Type 2 diabetes mellitus (T2DM) and periodontitis are chronic diseases affecting millions of people globally and have long been considered biologically linked. Periodontitis is a complex inflammatory disease, initiated by subgingival microbial agents in a susceptible host, which can lead to tooth loss and contribute to systemic inflammation. Diabetes is an established risk factor for periodontitis. Importantly, periodontitis has also been shown to adversely affect glycemic control and to contribute to incident T2DM and the development of its complications. The innate immune system, including monocytes and macrophages, plays a pivotal role in the pathogenesis of both diseases. Functionally, macrophages can be categorized as classic pro-inflammatory macrophages (M1) or anti-inflammatory/resolution macrophages (M2). Our preliminary results indicate disruption of monocyte/macrophage homeostasis in periodontitis and T2DM and distinct RNA signature in cellular subtypes. We also found a decrease in JMJD3 and IRF4 in monocytes/macrophages of T2DM patients compared to subjects without T2DM. Downregulation of the JMJD3-IRF4 pathway has been linked to the suppression of M2 macrophage polarization. Taken together these findings indicate the need for a more comprehensive understanding of the role of monocyte/macrophage signaling in periodontitis with or without T2DM and for mechanistic studies to delineate perturbed pathways. In this proposal, in Aim 1, we will use single-cell RNA-sequencing and immune cell barcoding to first match the gene expression profile to the cellular sub-types of myeloid-derived immune cells in gingival tissue (locally) and immune cells in blood (systemically) with the vision of understanding their specific changes and their role in the pathogenesis of periodontitis in T2DM. Moreover, we will identify the molecular signaling events that affect the phenotype and function of monocytes/macrophages in the pathogenesis of periodontitis and T2DM.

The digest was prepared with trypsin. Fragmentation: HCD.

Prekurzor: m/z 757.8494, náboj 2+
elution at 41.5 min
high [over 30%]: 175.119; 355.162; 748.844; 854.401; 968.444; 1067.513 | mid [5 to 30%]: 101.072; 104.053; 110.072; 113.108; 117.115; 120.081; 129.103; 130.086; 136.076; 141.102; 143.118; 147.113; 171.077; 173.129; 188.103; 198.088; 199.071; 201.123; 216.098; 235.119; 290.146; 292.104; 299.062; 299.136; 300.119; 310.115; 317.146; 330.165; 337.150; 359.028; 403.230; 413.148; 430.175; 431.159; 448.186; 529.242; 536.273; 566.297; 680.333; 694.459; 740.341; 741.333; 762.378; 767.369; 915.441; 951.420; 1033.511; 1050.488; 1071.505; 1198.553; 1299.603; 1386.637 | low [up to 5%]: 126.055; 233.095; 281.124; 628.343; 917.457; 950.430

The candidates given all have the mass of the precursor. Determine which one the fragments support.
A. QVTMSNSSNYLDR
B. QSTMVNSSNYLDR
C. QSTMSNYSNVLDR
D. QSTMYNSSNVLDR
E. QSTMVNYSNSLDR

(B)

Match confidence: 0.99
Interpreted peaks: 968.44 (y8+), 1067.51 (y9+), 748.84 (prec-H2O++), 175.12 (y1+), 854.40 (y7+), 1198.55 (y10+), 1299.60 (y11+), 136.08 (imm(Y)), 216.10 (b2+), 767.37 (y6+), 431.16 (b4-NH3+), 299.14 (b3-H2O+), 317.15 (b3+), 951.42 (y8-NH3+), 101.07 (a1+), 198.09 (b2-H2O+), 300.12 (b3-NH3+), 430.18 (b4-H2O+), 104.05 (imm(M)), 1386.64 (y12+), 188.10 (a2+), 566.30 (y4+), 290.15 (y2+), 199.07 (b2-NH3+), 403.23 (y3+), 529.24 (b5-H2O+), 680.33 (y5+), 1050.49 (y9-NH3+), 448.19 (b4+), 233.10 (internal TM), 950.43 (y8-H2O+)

In Aim 2, We will use CRISPR/CAS9 activators to engineer monocytes/macrophages to restore JMJD3-IRF4 levels and modulate their functional profile ex-vivo towards a resolution (M2) phenotype. The results of the proposed studies will lead to an in-depth understanding of the heterogeneity in molecular signature and function of myeloid cells and their interactions and roles in the pathogenesis of periodontitis with and without T2DM and provide mechanistic tools to modulate macrophage phenotype to treat periodontitis with or without T2DM. The long-term vision of these studies is the development of actionable targeted molecular therapies that can modulate monocyte/macrophage phenotype and function in affected individuals. The proposed work is novel; it will inform future directions for in vivo studies and produce valuable data that will serve as preliminary work for an R01 grant application.

Public Health Relevance

Diabetes mellitus and periodontitis (gum disease) are chronic diseases affecting millions of people globally and have long been considered biologically linked. Diabetes is an established risk factor for periodontitis, and periodontitis can negatively affect health outcomes and complications in people with diabetes. In this project, we aim to match the molecular mechanisms and cellular changes in gingival tissue and circulation of affected individuals with the long-term goal of developing new, targeted therapies.

National Institute of Health (NIH)
National Institute of Dental & Craniofacial Research (NIDCR)
Small Research Grants (R03)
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NIDR Special Grants Review Committee (DSR)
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Chander, Preethi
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Columbia University (N.Y.)
Schools of Dentistry/Oral Hygn
New York
United States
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